If a worker is an employee, the employer is responsible for paying Social Security, unemployment insurance, Medicare, and possibly other costs like workers' compensation insurance for the employee; at the end of the tax year, the employer is responsible for compiling all necessary payroll reports, including W-2 forms.
If a worker is an independent contractor, the employer is not responsible for any of the above taxes or payments, and the only added paperwork is the issuing of a 1099 to the independent contractor at the end of the tax year, if he or she has made more than $600 with the employer.
So why not just call everyone who works for you an "independent contractor" and save time and money? Because you, as the employer, are not the one who decides whether someone is an employee or an independent contractor; the law does, and there could be penalties if you make an incorrect determination.
Employee or Independent Contractor?
The IRS (Internal Revenue Service) lists three categories of information to be considered in the determination of whether an individual is an employee or independent contractor:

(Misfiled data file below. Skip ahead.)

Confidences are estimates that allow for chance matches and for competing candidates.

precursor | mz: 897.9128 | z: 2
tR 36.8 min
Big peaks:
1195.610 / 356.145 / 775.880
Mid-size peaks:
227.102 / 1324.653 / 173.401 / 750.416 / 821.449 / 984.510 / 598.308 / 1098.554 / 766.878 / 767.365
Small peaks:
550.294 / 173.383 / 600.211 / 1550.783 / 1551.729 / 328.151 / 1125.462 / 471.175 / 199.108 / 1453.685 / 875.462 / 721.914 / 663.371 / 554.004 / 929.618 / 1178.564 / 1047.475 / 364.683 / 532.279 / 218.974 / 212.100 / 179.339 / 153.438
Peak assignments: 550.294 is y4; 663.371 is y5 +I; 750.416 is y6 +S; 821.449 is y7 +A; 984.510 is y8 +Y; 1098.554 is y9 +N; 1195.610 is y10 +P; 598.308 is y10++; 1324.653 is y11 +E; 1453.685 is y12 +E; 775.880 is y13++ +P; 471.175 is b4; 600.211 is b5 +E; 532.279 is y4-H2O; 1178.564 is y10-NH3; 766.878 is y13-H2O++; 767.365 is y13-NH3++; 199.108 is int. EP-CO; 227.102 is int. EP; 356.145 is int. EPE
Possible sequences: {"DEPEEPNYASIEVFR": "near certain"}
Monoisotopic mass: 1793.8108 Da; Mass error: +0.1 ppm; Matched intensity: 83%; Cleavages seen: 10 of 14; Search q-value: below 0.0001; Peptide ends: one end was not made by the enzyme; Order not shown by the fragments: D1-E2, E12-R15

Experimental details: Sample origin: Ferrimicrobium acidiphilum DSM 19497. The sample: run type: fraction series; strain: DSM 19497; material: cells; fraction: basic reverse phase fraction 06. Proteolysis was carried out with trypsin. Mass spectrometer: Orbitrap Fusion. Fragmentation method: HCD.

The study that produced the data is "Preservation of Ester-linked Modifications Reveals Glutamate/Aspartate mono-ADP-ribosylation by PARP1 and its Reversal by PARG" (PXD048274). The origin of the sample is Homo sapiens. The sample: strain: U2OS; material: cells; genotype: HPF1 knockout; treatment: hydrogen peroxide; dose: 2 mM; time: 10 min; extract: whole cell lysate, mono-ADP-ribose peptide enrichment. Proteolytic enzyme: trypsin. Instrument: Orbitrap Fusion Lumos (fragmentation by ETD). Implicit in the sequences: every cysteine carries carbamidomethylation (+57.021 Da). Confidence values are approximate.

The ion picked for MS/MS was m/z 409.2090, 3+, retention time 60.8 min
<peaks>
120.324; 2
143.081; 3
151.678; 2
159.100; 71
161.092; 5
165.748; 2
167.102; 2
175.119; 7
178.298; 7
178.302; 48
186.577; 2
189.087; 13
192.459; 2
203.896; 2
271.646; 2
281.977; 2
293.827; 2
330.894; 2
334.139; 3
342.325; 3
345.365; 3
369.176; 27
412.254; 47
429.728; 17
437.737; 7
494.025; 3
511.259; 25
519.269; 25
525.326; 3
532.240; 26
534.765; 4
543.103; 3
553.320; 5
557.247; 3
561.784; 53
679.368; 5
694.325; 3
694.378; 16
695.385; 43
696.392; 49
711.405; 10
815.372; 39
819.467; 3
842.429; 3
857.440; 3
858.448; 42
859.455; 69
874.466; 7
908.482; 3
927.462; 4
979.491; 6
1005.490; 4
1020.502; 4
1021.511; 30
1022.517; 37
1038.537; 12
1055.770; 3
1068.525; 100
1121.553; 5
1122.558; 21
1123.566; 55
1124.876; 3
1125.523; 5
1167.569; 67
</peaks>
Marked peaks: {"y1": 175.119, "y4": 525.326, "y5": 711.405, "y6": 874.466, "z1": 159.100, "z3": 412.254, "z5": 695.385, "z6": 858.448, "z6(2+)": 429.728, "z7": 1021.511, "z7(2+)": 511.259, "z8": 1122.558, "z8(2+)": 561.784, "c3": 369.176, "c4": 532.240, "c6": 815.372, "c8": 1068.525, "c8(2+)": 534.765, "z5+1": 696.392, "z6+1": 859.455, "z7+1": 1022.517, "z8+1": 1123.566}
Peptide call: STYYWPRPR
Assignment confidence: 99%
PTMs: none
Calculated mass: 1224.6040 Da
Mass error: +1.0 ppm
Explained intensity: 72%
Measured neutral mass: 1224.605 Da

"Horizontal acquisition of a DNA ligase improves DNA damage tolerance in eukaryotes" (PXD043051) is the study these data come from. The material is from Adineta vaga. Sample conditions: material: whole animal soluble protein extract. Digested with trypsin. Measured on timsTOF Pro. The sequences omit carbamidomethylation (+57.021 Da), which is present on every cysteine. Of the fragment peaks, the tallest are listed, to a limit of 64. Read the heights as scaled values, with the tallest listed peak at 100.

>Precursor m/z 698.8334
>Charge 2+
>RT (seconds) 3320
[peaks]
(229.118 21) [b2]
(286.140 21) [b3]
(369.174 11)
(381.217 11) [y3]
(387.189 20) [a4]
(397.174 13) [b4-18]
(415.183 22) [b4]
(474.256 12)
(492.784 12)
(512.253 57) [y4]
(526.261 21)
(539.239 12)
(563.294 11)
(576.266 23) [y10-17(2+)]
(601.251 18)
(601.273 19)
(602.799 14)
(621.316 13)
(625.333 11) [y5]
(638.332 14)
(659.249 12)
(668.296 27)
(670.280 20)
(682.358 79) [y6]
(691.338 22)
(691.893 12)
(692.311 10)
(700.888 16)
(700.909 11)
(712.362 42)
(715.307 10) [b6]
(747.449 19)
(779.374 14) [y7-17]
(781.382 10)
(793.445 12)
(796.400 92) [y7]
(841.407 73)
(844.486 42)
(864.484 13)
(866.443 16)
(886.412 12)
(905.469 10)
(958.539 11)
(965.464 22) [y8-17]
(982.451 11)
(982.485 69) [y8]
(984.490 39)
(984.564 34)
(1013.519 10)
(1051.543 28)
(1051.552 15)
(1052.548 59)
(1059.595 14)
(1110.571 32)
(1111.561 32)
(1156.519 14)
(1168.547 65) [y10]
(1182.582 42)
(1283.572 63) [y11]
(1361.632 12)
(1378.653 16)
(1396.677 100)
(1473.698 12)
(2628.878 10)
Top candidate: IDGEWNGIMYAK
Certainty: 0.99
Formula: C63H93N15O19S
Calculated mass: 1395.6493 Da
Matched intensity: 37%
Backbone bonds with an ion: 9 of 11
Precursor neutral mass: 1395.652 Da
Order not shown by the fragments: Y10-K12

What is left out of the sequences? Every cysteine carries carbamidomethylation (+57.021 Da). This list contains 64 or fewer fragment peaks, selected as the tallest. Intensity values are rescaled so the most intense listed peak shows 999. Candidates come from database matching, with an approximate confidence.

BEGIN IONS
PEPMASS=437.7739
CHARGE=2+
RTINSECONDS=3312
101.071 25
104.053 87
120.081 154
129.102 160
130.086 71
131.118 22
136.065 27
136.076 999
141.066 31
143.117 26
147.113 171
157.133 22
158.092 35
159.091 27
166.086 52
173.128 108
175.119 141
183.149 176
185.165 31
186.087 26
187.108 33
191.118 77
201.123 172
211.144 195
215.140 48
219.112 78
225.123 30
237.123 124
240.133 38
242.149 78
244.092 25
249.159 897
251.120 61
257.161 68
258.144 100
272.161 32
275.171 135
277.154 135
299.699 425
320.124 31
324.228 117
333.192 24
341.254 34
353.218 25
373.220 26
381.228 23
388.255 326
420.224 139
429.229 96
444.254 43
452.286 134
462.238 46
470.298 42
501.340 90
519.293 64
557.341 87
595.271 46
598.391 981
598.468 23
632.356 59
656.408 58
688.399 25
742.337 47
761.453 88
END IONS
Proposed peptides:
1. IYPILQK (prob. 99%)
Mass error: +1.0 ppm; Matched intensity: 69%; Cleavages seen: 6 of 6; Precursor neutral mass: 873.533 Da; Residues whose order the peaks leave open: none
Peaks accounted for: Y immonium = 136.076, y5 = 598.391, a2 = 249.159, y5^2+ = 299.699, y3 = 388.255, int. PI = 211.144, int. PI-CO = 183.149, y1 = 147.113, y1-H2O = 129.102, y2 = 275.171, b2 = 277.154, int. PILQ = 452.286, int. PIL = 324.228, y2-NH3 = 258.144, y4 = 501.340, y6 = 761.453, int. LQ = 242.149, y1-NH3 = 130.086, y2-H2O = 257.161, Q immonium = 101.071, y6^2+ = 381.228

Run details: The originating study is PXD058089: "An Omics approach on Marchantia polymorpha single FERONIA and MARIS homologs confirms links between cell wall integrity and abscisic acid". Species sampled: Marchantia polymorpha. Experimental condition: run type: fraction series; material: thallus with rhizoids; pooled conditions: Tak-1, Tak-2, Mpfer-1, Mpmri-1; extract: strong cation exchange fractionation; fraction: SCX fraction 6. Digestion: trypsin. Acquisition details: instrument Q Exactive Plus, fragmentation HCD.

An employer must show there is a reasonable basis to classify the worker as an independent contractor in order to escape the burden of paying taxes for the worker.
If you still aren't sure whether a worker is an independent contractor or employee, the IRS provides Form SS-8, Determination of Worker Status for Purposes of Federal Employment Taxes and Income Tax Withholding (PDF); either the worker or the employer can fill out and send in the form, and the IRS will review the situation and tell you its determination on the matter.
Claiming an Employee as an Independent Contractor
If you have claimed an employee as an independent contractor, the IRS may hold you responsible for employment taxes for that worker; there are steeper penalties for "willful neglect" as well under Internal Revenue Code Section 3509.